Ocean-ice shelf interactions
Content coming soon
Mesoscale eddies on Antarctic shelves
Content coming soon
Transport pathways of dissolved iron
Dissolved iron is a limiting micronutrient for the Ross Sea ecosystem - it is only need by phytoplankton in very small amounts (hence "micro"-nutrient), and it is the nutrient that is depleted first, limiting the total productivity. Potential sources of dissolved iron include atmospheric dust, sea ice, glacial ice, deep nutrient-rich waters such as Circumpolar Deep Water (CDW), and bottom sediments. To determine how iron gets from these source locations to the surface ocean where it can be used by phytoplankton, I used Lagrangian passive tracer dyes in a regional ocean model of the Ross Sea. I found that iron supply is dominated by sea ice and near-bottom sources, and the supply is sensitive to tidal forcing and horizontal model resolution.
See Mack et al, 2017
Polynyas are open areas of ocean surrounded by sea ice. In the Southern Ocean, most polynyas are wind-driven: wind pushes the ice away from the coast, or away from an ice shelf, leaving an area of open water. The ocean is warmer than the atmosphere in winter, and a wind-driven polynya is often an area of heat loss from the ocean, which can lead to sea ice formation.
In the Ross Sea, there is a region of sea ice near the northwest continental shelf break that is strongly affected by tides. I developed a new method to examine high frequency satellite observations of sea ice concentration and extract diurnal tidal forcing signatures of the ice concentration. The sea ice concentration changes with the diurnal tides (~24 hour cycle), and more significantly with the spring-neap tidal cycle (~2 weeks). The change in sea ice concentration is directly related to tidal divergence: it is the velocity of the tides that pushes the ice apart and then together, not the motion of the sea surface.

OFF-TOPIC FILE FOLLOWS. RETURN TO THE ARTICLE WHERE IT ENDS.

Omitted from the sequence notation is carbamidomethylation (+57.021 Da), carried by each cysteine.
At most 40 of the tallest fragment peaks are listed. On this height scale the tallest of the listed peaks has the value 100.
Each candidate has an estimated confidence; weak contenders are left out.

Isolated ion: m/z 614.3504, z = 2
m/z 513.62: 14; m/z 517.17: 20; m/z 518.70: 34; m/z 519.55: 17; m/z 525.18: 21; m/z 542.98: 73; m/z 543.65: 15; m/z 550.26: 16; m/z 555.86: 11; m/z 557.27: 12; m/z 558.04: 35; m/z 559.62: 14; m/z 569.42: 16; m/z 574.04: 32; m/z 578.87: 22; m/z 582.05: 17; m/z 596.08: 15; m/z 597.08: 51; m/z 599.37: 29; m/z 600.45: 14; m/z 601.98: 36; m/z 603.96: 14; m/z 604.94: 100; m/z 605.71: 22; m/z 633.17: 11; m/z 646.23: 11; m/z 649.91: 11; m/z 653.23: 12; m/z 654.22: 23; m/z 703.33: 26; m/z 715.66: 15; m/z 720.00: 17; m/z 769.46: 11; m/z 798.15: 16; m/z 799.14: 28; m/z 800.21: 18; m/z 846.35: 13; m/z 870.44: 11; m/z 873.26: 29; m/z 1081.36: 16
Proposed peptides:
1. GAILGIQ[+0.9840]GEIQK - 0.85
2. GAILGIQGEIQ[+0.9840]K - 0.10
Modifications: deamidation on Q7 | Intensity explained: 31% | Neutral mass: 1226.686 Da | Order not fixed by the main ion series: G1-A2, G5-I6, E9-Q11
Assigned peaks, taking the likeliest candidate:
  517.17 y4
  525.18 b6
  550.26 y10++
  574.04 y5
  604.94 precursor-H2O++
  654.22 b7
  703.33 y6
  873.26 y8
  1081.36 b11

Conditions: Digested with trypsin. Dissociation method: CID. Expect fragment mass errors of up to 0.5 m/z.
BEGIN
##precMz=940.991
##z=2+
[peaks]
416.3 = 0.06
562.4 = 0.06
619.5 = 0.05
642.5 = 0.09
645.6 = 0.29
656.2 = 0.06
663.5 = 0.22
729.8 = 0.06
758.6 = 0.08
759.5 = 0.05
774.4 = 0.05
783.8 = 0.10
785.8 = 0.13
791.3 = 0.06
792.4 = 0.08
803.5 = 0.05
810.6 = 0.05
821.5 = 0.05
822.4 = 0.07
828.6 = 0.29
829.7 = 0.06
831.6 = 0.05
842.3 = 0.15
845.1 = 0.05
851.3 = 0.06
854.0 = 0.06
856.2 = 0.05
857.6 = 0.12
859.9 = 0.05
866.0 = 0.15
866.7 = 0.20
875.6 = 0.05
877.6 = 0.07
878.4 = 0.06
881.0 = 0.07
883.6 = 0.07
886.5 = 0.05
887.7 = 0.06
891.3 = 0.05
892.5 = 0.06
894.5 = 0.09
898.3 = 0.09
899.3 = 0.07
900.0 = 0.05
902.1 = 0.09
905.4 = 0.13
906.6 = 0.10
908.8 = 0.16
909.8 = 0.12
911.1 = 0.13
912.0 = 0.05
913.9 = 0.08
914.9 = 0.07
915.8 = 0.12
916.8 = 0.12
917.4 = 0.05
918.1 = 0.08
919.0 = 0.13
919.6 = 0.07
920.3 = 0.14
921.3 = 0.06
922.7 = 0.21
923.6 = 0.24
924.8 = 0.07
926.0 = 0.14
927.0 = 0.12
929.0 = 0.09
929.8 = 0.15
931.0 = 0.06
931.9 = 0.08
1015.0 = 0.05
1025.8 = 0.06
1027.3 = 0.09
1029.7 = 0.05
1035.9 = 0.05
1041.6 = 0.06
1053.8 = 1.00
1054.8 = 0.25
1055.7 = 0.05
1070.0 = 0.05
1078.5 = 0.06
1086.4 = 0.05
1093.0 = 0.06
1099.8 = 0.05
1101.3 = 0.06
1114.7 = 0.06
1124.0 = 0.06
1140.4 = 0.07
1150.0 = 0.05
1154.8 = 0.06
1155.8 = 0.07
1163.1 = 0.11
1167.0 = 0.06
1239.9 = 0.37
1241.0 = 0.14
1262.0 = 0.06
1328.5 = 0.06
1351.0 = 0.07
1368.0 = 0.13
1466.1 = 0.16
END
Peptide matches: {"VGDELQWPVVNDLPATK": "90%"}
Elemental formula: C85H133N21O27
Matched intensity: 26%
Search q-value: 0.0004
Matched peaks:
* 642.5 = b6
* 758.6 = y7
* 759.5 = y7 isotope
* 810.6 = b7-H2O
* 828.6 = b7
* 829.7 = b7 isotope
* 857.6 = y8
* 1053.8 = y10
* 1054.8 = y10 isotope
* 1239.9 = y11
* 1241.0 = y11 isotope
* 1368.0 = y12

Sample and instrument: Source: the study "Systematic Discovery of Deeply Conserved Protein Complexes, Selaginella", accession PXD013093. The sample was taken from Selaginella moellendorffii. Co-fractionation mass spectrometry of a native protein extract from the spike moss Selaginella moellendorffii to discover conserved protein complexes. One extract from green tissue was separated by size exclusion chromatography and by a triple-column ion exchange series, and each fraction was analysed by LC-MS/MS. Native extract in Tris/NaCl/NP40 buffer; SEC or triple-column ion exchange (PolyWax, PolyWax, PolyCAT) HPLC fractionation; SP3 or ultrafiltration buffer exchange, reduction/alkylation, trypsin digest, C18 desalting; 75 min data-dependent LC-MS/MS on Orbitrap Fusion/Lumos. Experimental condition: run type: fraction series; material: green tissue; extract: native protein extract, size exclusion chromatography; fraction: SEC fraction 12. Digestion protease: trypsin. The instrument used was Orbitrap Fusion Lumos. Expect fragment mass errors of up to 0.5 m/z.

This periodic opening of the sea ice has implications for heat fluxes from the ocean to the atmosphere. The high frequency of the tides means heat is released in short bursts, with the potential for sea ice formation during periods of spring tides.
Tidal polynyas exist elsewhere, both in the Antarctic and the Arctic. However, if these polynyas are forced by semi-diurnal tides (~12 hour cycle), satellite observations of sea ice concentration are not frequent enough to detect them without aliasing the signal.
See Mack et al, 2013